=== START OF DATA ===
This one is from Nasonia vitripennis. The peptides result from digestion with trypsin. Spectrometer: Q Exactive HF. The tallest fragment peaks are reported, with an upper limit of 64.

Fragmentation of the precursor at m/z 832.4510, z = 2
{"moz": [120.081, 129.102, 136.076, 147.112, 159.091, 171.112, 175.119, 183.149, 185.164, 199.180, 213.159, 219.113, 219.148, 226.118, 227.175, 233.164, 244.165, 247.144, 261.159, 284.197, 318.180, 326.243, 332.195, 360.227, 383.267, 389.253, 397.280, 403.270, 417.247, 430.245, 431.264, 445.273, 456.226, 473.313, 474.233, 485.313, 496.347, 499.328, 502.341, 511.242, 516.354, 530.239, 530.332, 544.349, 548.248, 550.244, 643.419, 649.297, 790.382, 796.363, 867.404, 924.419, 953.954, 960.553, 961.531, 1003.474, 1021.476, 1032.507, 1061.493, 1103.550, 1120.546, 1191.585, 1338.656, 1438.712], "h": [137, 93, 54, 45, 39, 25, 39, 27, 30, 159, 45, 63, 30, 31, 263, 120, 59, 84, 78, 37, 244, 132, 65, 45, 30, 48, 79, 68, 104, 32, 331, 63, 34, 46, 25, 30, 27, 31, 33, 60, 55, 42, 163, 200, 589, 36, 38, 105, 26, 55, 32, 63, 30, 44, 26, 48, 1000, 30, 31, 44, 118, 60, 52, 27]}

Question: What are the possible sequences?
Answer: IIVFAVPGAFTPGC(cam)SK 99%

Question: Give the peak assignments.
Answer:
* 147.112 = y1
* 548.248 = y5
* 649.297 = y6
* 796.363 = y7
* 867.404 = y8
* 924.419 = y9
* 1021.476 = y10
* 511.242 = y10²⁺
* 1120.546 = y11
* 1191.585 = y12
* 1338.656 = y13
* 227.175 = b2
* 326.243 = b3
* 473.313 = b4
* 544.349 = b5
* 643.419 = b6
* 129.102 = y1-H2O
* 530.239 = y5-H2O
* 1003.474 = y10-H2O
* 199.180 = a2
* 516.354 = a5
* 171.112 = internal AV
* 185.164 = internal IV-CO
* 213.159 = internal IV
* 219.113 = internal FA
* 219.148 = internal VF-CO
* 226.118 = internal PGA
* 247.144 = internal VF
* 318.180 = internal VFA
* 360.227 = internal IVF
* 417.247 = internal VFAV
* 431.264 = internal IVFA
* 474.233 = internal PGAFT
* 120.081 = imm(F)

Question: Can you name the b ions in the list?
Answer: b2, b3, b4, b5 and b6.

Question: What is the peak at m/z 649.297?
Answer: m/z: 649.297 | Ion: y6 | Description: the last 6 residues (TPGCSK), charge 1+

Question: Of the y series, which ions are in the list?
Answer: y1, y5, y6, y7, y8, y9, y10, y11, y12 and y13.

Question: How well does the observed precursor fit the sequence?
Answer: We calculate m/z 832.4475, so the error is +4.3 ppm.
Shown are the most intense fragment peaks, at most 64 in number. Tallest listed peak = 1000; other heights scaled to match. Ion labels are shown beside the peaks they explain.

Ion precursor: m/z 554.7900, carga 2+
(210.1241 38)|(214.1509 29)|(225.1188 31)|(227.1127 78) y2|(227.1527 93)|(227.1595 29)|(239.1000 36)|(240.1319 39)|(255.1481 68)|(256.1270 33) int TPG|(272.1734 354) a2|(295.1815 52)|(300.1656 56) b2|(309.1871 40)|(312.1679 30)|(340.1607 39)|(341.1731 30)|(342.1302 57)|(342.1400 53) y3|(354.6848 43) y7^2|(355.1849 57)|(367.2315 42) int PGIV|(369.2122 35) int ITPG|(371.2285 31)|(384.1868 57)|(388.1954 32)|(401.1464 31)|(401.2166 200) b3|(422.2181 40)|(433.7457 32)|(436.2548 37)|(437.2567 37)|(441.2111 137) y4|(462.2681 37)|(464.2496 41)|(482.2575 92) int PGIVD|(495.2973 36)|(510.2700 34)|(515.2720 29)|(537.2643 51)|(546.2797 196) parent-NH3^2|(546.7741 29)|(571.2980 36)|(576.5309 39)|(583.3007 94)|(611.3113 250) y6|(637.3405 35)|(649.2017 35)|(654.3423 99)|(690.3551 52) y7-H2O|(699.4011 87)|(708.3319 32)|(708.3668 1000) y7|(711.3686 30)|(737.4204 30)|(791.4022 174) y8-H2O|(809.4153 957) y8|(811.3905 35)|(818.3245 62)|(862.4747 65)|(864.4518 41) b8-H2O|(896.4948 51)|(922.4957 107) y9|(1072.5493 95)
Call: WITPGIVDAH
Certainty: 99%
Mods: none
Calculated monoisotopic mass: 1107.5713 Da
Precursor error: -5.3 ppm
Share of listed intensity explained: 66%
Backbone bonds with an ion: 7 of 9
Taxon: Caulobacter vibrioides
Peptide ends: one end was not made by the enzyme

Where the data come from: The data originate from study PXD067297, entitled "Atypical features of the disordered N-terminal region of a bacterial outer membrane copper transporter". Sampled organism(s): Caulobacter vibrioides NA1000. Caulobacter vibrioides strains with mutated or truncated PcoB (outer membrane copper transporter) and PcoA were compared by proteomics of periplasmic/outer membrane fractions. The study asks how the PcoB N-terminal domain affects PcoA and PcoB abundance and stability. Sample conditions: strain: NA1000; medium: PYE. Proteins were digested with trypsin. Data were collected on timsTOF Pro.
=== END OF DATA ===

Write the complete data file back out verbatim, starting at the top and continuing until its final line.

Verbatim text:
This one is from Nasonia vitripennis. The peptides result from digestion with trypsin. Spectrometer: Q Exactive HF. The tallest fragment peaks are reported, with an upper limit of 64.

Fragmentation of the precursor at m/z 832.4510, z = 2
{"moz": [120.081, 129.102, 136.076, 147.112, 159.091, 171.112, 175.119, 183.149, 185.164, 199.180, 213.159, 219.113, 219.148, 226.118, 227.175, 233.164, 244.165, 247.144, 261.159, 284.197, 318.180, 326.243, 332.195, 360.227, 383.267, 389.253, 397.280, 403.270, 417.247, 430.245, 431.264, 445.273, 456.226, 473.313, 474.233, 485.313, 496.347, 499.328, 502.341, 511.242, 516.354, 530.239, 530.332, 544.349, 548.248, 550.244, 643.419, 649.297, 790.382, 796.363, 867.404, 924.419, 953.954, 960.553, 961.531, 1003.474, 1021.476, 1032.507, 1061.493, 1103.550, 1120.546, 1191.585, 1338.656, 1438.712], "h": [137, 93, 54, 45, 39, 25, 39, 27, 30, 159, 45, 63, 30, 31, 263, 120, 59, 84, 78, 37, 244, 132, 65, 45, 30, 48, 79, 68, 104, 32, 331, 63, 34, 46, 25, 30, 27, 31, 33, 60, 55, 42, 163, 200, 589, 36, 38, 105, 26, 55, 32, 63, 30, 44, 26, 48, 1000, 30, 31, 44, 118, 60, 52, 27]}

Question: What are the possible sequences?
Answer: IIVFAVPGAFTPGC(cam)SK 99%

Question: Give the peak assignments.
Answer:
* 147.112 = y1
* 548.248 = y5
* 649.297 = y6
* 796.363 = y7
* 867.404 = y8
* 924.419 = y9
* 1021.476 = y10
* 511.242 = y10²⁺
* 1120.546 = y11
* 1191.585 = y12
* 1338.656 = y13
* 227.175 = b2
* 326.243 = b3
* 473.313 = b4
* 544.349 = b5
* 643.419 = b6
* 129.102 = y1-H2O
* 530.239 = y5-H2O
* 1003.474 = y10-H2O
* 199.180 = a2
* 516.354 = a5
* 171.112 = internal AV
* 185.164 = internal IV-CO
* 213.159 = internal IV
* 219.113 = internal FA
* 219.148 = internal VF-CO
* 226.118 = internal PGA
* 247.144 = internal VF
* 318.180 = internal VFA
* 360.227 = internal IVF
* 417.247 = internal VFAV
* 431.264 = internal IVFA
* 474.233 = internal PGAFT
* 120.081 = imm(F)

Question: Can you name the b ions in the list?
Answer: b2, b3, b4, b5 and b6.

Question: What is the peak at m/z 649.297?
Answer: m/z: 649.297 | Ion: y6 | Description: the last 6 residues (TPGCSK), charge 1+

Question: Of the y series, which ions are in the list?
Answer: y1, y5, y6, y7, y8, y9, y10, y11, y12 and y13.

Question: How well does the observed precursor fit the sequence?
Answer: We calculate m/z 832.4475, so the error is +4.3 ppm.
Shown are the most intense fragment peaks, at most 64 in number. Tallest listed peak = 1000; other heights scaled to match. Ion labels are shown beside the peaks they explain.

Ion precursor: m/z 554.7900, carga 2+
(210.1241 38)|(214.1509 29)|(225.1188 31)|(227.1127 78) y2|(227.1527 93)|(227.1595 29)|(239.1000 36)|(240.1319 39)|(255.1481 68)|(256.1270 33) int TPG|(272.1734 354) a2|(295.1815 52)|(300.1656 56) b2|(309.1871 40)|(312.1679 30)|(340.1607 39)|(341.1731 30)|(342.1302 57)|(342.1400 53) y3|(354.6848 43) y7^2|(355.1849 57)|(367.2315 42) int PGIV|(369.2122 35) int ITPG|(371.2285 31)|(384.1868 57)|(388.1954 32)|(401.1464 31)|(401.2166 200) b3|(422.2181 40)|(433.7457 32)|(436.2548 37)|(437.2567 37)|(441.2111 137) y4|(462.2681 37)|(464.2496 41)|(482.2575 92) int PGIVD|(495.2973 36)|(510.2700 34)|(515.2720 29)|(537.2643 51)|(546.2797 196) parent-NH3^2|(546.7741 29)|(571.2980 36)|(576.5309 39)|(583.3007 94)|(611.3113 250) y6|(637.3405 35)|(649.2017 35)|(654.3423 99)|(690.3551 52) y7-H2O|(699.4011 87)|(708.3319 32)|(708.3668 1000) y7|(711.3686 30)|(737.4204 30)|(791.4022 174) y8-H2O|(809.4153 957) y8|(811.3905 35)|(818.3245 62)|(862.4747 65)|(864.4518 41) b8-H2O|(896.4948 51)|(922.4957 107) y9|(1072.5493 95)
Call: WITPGIVDAH
Certainty: 99%
Mods: none
Calculated monoisotopic mass: 1107.5713 Da
Precursor error: -5.3 ppm
Share of listed intensity explained: 66%
Backbone bonds with an ion: 7 of 9
Taxon: Caulobacter vibrioides
Peptide ends: one end was not made by the enzyme

Where the data come from: The data originate from study PXD067297, entitled "Atypical features of the disordered N-terminal region of a bacterial outer membrane copper transporter". Sampled organism(s): Caulobacter vibrioides NA1000. Caulobacter vibrioides strains with mutated or truncated PcoB (outer membrane copper transporter) and PcoA were compared by proteomics of periplasmic/outer membrane fractions. The study asks how the PcoB N-terminal domain affects PcoA and PcoB abundance and stability. Sample conditions: strain: NA1000; medium: PYE. Proteins were digested with trypsin. Data were collected on timsTOF Pro.